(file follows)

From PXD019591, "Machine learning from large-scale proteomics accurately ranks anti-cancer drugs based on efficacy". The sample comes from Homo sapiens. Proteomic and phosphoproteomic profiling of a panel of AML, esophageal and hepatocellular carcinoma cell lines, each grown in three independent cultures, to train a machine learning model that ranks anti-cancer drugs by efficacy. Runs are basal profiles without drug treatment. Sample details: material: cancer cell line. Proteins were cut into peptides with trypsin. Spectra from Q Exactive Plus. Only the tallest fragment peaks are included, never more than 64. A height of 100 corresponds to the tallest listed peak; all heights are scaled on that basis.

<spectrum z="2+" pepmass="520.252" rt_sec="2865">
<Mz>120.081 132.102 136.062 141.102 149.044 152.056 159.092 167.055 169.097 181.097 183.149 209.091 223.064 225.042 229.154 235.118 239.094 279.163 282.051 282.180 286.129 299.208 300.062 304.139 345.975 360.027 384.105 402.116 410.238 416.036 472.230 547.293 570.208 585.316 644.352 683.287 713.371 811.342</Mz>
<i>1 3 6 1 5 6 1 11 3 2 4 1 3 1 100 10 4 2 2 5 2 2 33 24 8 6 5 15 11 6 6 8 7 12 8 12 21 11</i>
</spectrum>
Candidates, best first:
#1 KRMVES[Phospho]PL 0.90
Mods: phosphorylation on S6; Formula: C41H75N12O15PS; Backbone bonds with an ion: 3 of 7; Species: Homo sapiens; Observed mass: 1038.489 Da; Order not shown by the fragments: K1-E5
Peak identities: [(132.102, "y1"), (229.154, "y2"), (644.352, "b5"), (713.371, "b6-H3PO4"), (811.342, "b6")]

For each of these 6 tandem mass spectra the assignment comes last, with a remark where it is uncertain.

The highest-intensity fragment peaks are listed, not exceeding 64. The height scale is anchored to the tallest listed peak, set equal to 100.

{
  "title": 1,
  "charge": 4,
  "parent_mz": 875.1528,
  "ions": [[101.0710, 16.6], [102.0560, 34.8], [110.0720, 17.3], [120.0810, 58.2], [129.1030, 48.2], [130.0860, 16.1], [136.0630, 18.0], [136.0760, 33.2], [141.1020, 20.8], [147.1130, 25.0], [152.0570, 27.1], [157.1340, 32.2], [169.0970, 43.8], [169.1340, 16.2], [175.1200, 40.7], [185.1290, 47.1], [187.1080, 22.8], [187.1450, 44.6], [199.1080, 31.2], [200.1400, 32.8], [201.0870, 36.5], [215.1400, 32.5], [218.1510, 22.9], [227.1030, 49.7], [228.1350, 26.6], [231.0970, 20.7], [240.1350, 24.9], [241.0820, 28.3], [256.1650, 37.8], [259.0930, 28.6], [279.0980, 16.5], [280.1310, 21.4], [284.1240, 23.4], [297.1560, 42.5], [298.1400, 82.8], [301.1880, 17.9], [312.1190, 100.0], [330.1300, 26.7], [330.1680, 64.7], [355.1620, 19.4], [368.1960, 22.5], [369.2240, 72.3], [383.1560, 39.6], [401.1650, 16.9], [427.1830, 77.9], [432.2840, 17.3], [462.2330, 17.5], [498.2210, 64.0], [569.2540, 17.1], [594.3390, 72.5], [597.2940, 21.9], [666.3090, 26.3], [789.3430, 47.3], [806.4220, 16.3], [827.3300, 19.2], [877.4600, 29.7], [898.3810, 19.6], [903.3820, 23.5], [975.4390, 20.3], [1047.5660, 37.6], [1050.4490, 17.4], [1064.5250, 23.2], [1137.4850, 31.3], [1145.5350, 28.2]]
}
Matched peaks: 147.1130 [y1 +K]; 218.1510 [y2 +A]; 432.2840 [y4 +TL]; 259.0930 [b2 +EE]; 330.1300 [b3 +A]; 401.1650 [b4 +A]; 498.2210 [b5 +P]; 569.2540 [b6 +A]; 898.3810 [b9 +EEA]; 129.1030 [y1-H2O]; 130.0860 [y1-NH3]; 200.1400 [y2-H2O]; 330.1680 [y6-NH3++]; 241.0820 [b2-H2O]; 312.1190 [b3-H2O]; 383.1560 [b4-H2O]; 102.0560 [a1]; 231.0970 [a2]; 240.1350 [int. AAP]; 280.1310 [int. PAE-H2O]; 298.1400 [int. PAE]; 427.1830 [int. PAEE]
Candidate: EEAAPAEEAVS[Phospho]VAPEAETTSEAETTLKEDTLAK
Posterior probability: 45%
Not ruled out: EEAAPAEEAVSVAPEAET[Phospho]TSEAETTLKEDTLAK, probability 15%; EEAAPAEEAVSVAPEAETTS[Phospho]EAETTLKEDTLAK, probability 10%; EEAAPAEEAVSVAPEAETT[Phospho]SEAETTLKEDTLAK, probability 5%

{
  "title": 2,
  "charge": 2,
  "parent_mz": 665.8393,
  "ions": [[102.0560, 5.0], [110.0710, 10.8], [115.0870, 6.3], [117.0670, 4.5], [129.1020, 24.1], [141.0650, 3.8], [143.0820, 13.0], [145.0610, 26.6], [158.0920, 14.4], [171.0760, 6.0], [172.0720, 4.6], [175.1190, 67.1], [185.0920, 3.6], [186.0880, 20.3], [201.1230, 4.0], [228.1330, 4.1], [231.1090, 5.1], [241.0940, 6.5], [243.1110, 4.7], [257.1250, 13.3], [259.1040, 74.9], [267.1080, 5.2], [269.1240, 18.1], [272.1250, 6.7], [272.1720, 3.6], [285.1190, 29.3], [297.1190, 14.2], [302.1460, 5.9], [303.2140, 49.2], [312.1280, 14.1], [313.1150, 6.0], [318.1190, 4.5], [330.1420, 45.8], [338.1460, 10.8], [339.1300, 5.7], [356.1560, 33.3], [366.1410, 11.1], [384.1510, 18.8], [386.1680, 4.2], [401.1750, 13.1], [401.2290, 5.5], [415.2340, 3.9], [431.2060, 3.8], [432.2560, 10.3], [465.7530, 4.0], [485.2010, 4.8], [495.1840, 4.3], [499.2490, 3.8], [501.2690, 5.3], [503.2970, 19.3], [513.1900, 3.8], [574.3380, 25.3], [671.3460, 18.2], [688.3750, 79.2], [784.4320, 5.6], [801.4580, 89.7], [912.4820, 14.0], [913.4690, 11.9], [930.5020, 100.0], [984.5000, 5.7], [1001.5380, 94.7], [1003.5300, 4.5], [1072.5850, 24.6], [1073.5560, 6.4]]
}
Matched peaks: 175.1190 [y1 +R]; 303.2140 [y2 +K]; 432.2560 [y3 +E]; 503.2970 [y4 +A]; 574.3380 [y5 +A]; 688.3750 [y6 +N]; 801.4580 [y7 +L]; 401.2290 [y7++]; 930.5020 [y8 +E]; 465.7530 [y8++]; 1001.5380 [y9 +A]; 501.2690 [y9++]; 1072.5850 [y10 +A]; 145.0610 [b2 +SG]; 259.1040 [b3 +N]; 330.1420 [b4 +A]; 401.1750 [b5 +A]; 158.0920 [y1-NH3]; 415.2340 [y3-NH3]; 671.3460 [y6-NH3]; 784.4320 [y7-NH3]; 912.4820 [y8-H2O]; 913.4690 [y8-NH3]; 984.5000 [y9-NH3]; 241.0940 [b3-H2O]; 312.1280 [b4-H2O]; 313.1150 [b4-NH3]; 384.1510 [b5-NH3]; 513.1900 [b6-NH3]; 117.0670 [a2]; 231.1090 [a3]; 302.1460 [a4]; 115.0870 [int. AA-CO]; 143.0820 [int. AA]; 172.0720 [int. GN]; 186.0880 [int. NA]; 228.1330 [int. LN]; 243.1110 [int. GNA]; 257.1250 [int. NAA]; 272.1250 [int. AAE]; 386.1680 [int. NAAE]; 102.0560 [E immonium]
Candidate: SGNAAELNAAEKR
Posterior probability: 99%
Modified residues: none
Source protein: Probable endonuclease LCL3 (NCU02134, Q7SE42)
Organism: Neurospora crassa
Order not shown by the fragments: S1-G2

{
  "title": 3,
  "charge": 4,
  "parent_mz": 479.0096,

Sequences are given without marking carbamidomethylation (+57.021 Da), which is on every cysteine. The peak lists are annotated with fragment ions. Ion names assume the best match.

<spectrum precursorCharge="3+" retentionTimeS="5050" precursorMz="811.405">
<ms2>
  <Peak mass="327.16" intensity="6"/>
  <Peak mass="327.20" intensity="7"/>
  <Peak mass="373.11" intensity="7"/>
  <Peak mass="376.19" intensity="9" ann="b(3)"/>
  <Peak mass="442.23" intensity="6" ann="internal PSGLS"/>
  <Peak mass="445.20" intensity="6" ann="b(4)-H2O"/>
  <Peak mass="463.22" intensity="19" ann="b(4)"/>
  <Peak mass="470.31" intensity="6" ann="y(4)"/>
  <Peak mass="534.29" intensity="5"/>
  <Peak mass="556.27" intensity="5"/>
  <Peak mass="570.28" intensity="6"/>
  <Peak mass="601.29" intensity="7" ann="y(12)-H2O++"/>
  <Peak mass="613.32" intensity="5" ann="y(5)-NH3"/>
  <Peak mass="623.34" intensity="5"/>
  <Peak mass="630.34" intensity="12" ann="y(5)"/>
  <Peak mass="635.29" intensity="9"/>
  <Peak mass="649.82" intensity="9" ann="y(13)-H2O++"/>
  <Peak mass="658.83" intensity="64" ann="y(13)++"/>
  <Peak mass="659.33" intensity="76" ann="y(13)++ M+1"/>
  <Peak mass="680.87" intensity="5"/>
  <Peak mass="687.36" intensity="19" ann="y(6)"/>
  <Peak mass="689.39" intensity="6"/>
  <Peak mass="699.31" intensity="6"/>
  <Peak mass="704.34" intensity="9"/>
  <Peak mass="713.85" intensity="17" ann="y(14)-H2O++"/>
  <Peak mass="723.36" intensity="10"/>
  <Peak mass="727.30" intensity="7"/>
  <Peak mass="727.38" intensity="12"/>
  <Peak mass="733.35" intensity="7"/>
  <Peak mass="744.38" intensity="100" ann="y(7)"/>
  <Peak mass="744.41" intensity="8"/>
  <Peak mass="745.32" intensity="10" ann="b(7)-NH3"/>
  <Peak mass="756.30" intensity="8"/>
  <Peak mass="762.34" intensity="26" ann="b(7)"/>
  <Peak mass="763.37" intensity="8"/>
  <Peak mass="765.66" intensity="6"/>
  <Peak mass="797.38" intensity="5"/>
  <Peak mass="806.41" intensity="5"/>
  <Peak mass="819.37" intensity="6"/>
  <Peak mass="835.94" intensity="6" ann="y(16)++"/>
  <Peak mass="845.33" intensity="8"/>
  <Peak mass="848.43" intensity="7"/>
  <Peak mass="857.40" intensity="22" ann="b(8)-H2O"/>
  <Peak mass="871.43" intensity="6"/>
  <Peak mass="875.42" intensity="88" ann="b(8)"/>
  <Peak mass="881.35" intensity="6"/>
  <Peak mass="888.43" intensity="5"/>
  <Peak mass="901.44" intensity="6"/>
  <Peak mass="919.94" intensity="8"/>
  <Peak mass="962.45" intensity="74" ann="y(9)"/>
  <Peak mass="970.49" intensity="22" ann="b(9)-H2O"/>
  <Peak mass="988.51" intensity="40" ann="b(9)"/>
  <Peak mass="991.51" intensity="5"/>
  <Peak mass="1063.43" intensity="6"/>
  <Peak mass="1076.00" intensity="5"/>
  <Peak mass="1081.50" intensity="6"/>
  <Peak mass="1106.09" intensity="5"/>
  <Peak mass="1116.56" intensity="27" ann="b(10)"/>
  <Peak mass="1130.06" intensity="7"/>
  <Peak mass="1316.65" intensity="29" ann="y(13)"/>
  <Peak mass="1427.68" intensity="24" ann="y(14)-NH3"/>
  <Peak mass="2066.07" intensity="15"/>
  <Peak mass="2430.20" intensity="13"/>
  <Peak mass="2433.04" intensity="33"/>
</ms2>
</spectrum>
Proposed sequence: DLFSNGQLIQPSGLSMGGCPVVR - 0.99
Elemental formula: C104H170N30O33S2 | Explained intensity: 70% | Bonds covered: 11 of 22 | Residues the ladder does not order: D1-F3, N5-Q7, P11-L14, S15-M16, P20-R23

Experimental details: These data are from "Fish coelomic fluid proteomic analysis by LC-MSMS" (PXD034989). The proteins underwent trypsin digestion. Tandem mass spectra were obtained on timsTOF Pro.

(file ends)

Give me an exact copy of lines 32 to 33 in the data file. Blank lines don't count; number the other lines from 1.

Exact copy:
Source protein: Probable endonuclease LCL3 (NCU02134, Q7SE42)
Organism: Neurospora crassa